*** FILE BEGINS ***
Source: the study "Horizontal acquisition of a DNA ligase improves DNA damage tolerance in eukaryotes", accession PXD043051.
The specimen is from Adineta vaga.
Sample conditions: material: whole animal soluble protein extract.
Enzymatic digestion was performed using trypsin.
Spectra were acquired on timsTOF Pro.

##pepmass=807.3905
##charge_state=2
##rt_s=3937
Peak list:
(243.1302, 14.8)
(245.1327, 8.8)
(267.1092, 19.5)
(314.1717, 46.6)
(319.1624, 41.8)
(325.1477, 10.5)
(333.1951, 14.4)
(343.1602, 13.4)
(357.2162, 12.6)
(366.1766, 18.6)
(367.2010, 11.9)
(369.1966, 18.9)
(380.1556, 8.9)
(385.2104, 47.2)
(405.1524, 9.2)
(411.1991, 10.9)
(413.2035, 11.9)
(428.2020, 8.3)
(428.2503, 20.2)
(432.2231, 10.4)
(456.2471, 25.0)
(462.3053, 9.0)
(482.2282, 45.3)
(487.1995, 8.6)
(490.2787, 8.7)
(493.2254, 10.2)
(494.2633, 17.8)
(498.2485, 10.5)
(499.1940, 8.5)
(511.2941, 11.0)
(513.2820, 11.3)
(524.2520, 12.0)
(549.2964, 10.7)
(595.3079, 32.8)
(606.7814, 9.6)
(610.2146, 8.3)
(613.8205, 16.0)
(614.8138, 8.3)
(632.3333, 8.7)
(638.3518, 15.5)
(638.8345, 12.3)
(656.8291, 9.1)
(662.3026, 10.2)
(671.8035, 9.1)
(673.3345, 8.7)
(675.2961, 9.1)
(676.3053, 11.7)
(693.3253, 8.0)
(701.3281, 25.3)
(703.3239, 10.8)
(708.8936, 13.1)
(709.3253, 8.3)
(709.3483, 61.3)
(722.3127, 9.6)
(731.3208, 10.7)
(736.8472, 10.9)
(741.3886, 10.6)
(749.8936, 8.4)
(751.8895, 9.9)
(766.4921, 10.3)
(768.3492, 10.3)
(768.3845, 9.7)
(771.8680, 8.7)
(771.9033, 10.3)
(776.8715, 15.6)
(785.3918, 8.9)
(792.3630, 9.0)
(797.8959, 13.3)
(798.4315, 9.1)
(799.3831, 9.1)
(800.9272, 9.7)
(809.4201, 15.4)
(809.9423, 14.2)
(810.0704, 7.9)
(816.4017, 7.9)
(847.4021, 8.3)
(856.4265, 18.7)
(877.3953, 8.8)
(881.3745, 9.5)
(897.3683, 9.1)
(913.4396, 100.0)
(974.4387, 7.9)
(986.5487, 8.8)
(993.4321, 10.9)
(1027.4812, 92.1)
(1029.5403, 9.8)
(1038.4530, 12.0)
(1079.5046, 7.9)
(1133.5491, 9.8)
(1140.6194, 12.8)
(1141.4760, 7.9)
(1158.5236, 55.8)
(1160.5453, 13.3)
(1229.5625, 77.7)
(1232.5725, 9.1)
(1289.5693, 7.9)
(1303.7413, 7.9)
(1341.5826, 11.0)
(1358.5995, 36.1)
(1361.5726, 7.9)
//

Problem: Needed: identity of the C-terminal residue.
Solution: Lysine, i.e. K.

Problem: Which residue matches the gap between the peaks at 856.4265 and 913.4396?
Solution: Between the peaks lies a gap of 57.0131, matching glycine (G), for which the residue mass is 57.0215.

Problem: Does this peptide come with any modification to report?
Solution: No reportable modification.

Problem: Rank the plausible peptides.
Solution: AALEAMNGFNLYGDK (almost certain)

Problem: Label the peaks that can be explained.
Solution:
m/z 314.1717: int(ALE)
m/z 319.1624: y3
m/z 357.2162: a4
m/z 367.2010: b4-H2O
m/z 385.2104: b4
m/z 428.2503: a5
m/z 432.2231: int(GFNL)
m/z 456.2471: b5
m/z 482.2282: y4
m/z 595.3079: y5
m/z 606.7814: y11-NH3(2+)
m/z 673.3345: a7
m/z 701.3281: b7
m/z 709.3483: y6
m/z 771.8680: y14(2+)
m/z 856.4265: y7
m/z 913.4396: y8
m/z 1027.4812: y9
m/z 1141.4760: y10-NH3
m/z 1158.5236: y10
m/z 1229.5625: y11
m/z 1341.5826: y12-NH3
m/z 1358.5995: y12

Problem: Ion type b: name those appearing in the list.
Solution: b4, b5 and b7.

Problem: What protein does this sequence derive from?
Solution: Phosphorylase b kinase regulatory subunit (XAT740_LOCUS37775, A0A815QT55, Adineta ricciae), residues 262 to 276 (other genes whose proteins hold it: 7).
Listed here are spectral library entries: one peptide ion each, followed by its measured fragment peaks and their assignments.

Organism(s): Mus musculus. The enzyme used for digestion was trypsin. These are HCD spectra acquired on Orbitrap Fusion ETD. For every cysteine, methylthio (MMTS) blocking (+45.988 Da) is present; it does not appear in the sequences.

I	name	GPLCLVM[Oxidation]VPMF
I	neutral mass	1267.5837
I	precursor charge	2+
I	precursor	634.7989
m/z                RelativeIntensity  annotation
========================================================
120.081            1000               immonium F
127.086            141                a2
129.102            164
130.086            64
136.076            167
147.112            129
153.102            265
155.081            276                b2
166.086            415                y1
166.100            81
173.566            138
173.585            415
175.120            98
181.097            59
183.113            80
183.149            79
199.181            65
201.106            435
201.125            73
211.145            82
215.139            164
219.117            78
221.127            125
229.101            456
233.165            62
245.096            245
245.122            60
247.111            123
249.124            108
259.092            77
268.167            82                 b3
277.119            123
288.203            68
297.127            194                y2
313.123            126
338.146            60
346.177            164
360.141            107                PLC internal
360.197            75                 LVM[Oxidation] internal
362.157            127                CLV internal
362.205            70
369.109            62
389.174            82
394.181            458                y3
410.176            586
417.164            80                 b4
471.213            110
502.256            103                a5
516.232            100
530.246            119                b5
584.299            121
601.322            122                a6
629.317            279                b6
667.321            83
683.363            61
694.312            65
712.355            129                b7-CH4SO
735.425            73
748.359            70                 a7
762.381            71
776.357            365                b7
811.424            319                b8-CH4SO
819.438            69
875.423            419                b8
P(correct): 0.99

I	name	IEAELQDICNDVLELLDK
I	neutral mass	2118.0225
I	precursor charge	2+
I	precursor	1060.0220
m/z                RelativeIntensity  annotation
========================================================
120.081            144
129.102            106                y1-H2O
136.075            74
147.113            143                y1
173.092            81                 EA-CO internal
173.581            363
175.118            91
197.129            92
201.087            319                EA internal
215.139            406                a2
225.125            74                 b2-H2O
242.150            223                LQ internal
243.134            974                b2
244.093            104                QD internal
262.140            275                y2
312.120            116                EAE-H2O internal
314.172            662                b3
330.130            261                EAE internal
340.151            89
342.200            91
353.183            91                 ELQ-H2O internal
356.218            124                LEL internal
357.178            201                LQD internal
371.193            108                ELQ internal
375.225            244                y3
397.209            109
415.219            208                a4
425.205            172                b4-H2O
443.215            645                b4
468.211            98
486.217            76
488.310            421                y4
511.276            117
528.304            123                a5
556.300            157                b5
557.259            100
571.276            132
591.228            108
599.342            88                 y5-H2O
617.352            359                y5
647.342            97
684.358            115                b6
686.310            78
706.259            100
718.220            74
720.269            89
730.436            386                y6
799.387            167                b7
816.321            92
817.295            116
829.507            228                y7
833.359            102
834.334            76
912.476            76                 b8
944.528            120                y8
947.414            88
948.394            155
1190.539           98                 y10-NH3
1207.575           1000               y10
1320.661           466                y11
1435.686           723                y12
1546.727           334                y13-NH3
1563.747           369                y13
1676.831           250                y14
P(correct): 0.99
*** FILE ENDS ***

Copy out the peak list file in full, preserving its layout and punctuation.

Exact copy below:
Source: the study "Horizontal acquisition of a DNA ligase improves DNA damage tolerance in eukaryotes", accession PXD043051.
The specimen is from Adineta vaga.
Sample conditions: material: whole animal soluble protein extract.
Enzymatic digestion was performed using trypsin.
Spectra were acquired on timsTOF Pro.

##pepmass=807.3905
##charge_state=2
##rt_s=3937
Peak list:
(243.1302, 14.8)
(245.1327, 8.8)
(267.1092, 19.5)
(314.1717, 46.6)
(319.1624, 41.8)
(325.1477, 10.5)
(333.1951, 14.4)
(343.1602, 13.4)
(357.2162, 12.6)
(366.1766, 18.6)
(367.2010, 11.9)
(369.1966, 18.9)
(380.1556, 8.9)
(385.2104, 47.2)
(405.1524, 9.2)
(411.1991, 10.9)
(413.2035, 11.9)
(428.2020, 8.3)
(428.2503, 20.2)
(432.2231, 10.4)
(456.2471, 25.0)
(462.3053, 9.0)
(482.2282, 45.3)
(487.1995, 8.6)
(490.2787, 8.7)
(493.2254, 10.2)
(494.2633, 17.8)
(498.2485, 10.5)
(499.1940, 8.5)
(511.2941, 11.0)
(513.2820, 11.3)
(524.2520, 12.0)
(549.2964, 10.7)
(595.3079, 32.8)
(606.7814, 9.6)
(610.2146, 8.3)
(613.8205, 16.0)
(614.8138, 8.3)
(632.3333, 8.7)
(638.3518, 15.5)
(638.8345, 12.3)
(656.8291, 9.1)
(662.3026, 10.2)
(671.8035, 9.1)
(673.3345, 8.7)
(675.2961, 9.1)
(676.3053, 11.7)
(693.3253, 8.0)
(701.3281, 25.3)
(703.3239, 10.8)
(708.8936, 13.1)
(709.3253, 8.3)
(709.3483, 61.3)
(722.3127, 9.6)
(731.3208, 10.7)
(736.8472, 10.9)
(741.3886, 10.6)
(749.8936, 8.4)
(751.8895, 9.9)
(766.4921, 10.3)
(768.3492, 10.3)
(768.3845, 9.7)
(771.8680, 8.7)
(771.9033, 10.3)
(776.8715, 15.6)
(785.3918, 8.9)
(792.3630, 9.0)
(797.8959, 13.3)
(798.4315, 9.1)
(799.3831, 9.1)
(800.9272, 9.7)
(809.4201, 15.4)
(809.9423, 14.2)
(810.0704, 7.9)
(816.4017, 7.9)
(847.4021, 8.3)
(856.4265, 18.7)
(877.3953, 8.8)
(881.3745, 9.5)
(897.3683, 9.1)
(913.4396, 100.0)
(974.4387, 7.9)
(986.5487, 8.8)
(993.4321, 10.9)
(1027.4812, 92.1)
(1029.5403, 9.8)
(1038.4530, 12.0)
(1079.5046, 7.9)
(1133.5491, 9.8)
(1140.6194, 12.8)
(1141.4760, 7.9)
(1158.5236, 55.8)
(1160.5453, 13.3)
(1229.5625, 77.7)
(1232.5725, 9.1)
(1289.5693, 7.9)
(1303.7413, 7.9)
(1341.5826, 11.0)
(1358.5995, 36.1)
(1361.5726, 7.9)
//

Problem: Needed: identity of the C-terminal residue.
Solution: Lysine, i.e. K.

Problem: Which residue matches the gap between the peaks at 856.4265 and 913.4396?
Solution: Between the peaks lies a gap of 57.0131, matching glycine (G), for which the residue mass is 57.0215.

Problem: Does this peptide come with any modification to report?
Solution: No reportable modification.

Problem: Rank the plausible peptides.
Solution: AALEAMNGFNLYGDK (almost certain)

Problem: Label the peaks that can be explained.
Solution:
m/z 314.1717: int(ALE)
m/z 319.1624: y3
m/z 357.2162: a4
m/z 367.2010: b4-H2O
m/z 385.2104: b4
m/z 428.2503: a5
m/z 432.2231: int(GFNL)
m/z 456.2471: b5
m/z 482.2282: y4
m/z 595.3079: y5
m/z 606.7814: y11-NH3(2+)
m/z 673.3345: a7
m/z 701.3281: b7
m/z 709.3483: y6
m/z 771.8680: y14(2+)
m/z 856.4265: y7
m/z 913.4396: y8
m/z 1027.4812: y9
m/z 1141.4760: y10-NH3
m/z 1158.5236: y10
m/z 1229.5625: y11
m/z 1341.5826: y12-NH3
m/z 1358.5995: y12

Problem: Ion type b: name those appearing in the list.
Solution: b4, b5 and b7.

Problem: What protein does this sequence derive from?
Solution: Phosphorylase b kinase regulatory subunit (XAT740_LOCUS37775, A0A815QT55, Adineta ricciae), residues 262 to 276 (other genes whose proteins hold it: 7).
Listed here are spectral library entries: one peptide ion each, followed by its measured fragment peaks and their assignments.

Organism(s): Mus musculus. The enzyme used for digestion was trypsin. These are HCD spectra acquired on Orbitrap Fusion ETD. For every cysteine, methylthio (MMTS) blocking (+45.988 Da) is present; it does not appear in the sequences.

I	name	GPLCLVM[Oxidation]VPMF
I	neutral mass	1267.5837
I	precursor charge	2+
I	precursor	634.7989
m/z                RelativeIntensity  annotation
========================================================
120.081            1000               immonium F
127.086            141                a2
129.102            164
130.086            64
136.076            167
147.112            129
153.102            265
155.081            276                b2
166.086            415                y1
166.100            81
173.566            138
173.585            415
175.120            98
181.097            59
183.113            80
183.149            79
199.181            65
201.106            435
201.125            73
211.145            82
215.139            164
219.117            78
221.127            125
229.101            456
233.165            62
245.096            245
245.122            60
247.111            123
249.124            108
259.092            77
268.167            82                 b3
277.119            123
288.203            68
297.127            194                y2
313.123            126
338.146            60
346.177            164
360.141            107                PLC internal
360.197            75                 LVM[Oxidation] internal
362.157            127                CLV internal
362.205            70
369.109            62
389.174            82
394.181            458                y3
410.176            586
417.164            80                 b4
471.213            110
502.256            103                a5
516.232            100
530.246            119                b5
584.299            121
601.322            122                a6
629.317            279                b6
667.321            83
683.363            61
694.312            65
712.355            129                b7-CH4SO
735.425            73
748.359            70                 a7
762.381            71
776.357            365                b7
811.424            319                b8-CH4SO
819.438            69
875.423            419                b8
P(correct): 0.99

I	name	IEAELQDICNDVLELLDK
I	neutral mass	2118.0225
I	precursor charge	2+
I	precursor	1060.0220
m/z                RelativeIntensity  annotation
========================================================
120.081            144
129.102            106                y1-H2O
136.075            74
147.113            143                y1
173.092            81                 EA-CO internal
173.581            363
175.118            91
197.129            92
201.087            319                EA internal
215.139            406                a2
225.125            74                 b2-H2O
242.150            223                LQ internal
243.134            974                b2
244.093            104                QD internal
262.140            275                y2
312.120            116                EAE-H2O internal
314.172            662                b3
330.130            261                EAE internal
340.151            89
342.200            91
353.183            91                 ELQ-H2O internal
356.218            124                LEL internal
357.178            201                LQD internal
371.193            108                ELQ internal
375.225            244                y3
397.209            109
415.219            208                a4
425.205            172                b4-H2O
443.215            645                b4
468.211            98
486.217            76
488.310            421                y4
511.276            117
528.304            123                a5
556.300            157                b5
557.259            100
571.276            132
591.228            108
599.342            88                 y5-H2O
617.352            359                y5
647.342            97
684.358            115                b6
686.310            78
706.259            100
718.220            74
720.269            89
730.436            386                y6
799.387            167                b7
816.321            92
817.295            116
829.507            228                y7
833.359            102
834.334            76
912.476            76                 b8
944.528            120                y8
947.414            88
948.394            155
1190.539           98                 y10-NH3
1207.575           1000               y10
1320.661           466                y11
1435.686           723                y12
1546.727           334                y13-NH3
1563.747           369                y13
1676.831           250                y14
P(correct): 0.99